The movie Extraction starring Chris Hemsworth is drawing rave reviews for its pulse-pounding action sequences. One particularly lauded scene features near the end of the first act in which Hemsworth's character Tyler Rake makes a break for it with his young charge, the son of a drug lord Ovi. Director of the movie Sam Hargrave spoke to Indiewire about how the 12-minute scene, involving explosions, car crashes, hand-to-hand fights, and a relentless chase came to be.
"It took us from conception to execution, probably four or five months. I had to write the scene to flow the right way and to let people know that it was one continuous take and where it went from here to there, because there were story points you had along the way. It can't just be an action scene for the sake of action, it has to hit the key story points and reveal things about character and show the development of the relationship between Tyler and Ovi. There are so many things in there that you have to tell."
Extraction tells the story of a black market mercenary, played by Hemsworth, who has to keep a son of drug lord safe from rival cartels, politicians, and the police in the heart of Dhaka, Bangladesh. The twelve-minute action sequence sets up the central conflict of the film, and Sam Hargrave had to think long and hard about what elements needed to be part of the scene.
"I started just thinking of gags and things that I wanted to see. I talked to the locations department and production designer and said, 'Hey, I want to find this kind of building with this kind of access, because I want to do this stunt, or I want narrow streets so that we feel claustrophobic and all the things that I want to see.' When they found a bunch of options, I'd go with them and we'd choose the best space."
As impressive as the shot is, it's not actually a single-take sequence, but instead uses clever editing and misdirection to give the impression of being a continuous shot. Bringing such a complex shoot together took a lot of practice before the actual shoot took place.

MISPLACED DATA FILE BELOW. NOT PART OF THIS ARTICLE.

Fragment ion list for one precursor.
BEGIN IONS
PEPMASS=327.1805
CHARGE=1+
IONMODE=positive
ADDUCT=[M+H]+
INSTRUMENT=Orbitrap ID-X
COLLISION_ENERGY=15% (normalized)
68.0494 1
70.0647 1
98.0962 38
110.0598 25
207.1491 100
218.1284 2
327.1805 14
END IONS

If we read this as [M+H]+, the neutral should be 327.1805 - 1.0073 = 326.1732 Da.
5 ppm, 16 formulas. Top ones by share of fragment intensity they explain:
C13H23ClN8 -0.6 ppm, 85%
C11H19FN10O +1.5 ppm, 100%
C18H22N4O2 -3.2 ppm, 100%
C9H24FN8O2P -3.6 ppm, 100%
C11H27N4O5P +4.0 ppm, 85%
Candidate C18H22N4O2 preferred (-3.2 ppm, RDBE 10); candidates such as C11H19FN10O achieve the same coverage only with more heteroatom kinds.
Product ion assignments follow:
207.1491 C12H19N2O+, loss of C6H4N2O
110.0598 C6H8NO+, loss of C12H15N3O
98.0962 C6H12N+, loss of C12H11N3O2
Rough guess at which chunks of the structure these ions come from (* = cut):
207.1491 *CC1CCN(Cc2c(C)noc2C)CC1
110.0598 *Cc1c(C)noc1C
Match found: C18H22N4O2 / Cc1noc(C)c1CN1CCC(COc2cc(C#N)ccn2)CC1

"We actually shot the sequence before we shot the sequence. I took a video camera and the stunt team, and we went out there and shot it all and kind of cut it together to make sure that these moments of blending worked. Logistically, we couldn't do it all twelve minutes at once, because one location was on this side of town and the other locations were on that side of town."
One positive side effect of the constant practice and multiple reshoots of the same scenes to pull off the complicated moves without a hitch was that the actors ended up looking convincingly exhausted in their final recordings.
"Because we're not cutting to a bunch of different angles, you couldn't just be like, 'Take a rest, Chris, we're gonna do an over-the-shoulder shot. No, Chris, you're in it.' It would have to be the actors doing the whole thing.' They've been going most of the day, and those looks of exhaustion and the deep breaths, those are real, it's hard to fake that stuff. They're all great actors, but there's a certain quality, a certain visceral, tangible feeling to the performance that you can only get by being in the real space and pushing actors as hard as we did."
Clearly, the entire team put their body and soul into the action scenes, and the result is evident onscreen. Extraction is available to stream on Netflix now, and has been received enthusiastically by action movie fans. This news comes from INdieWire.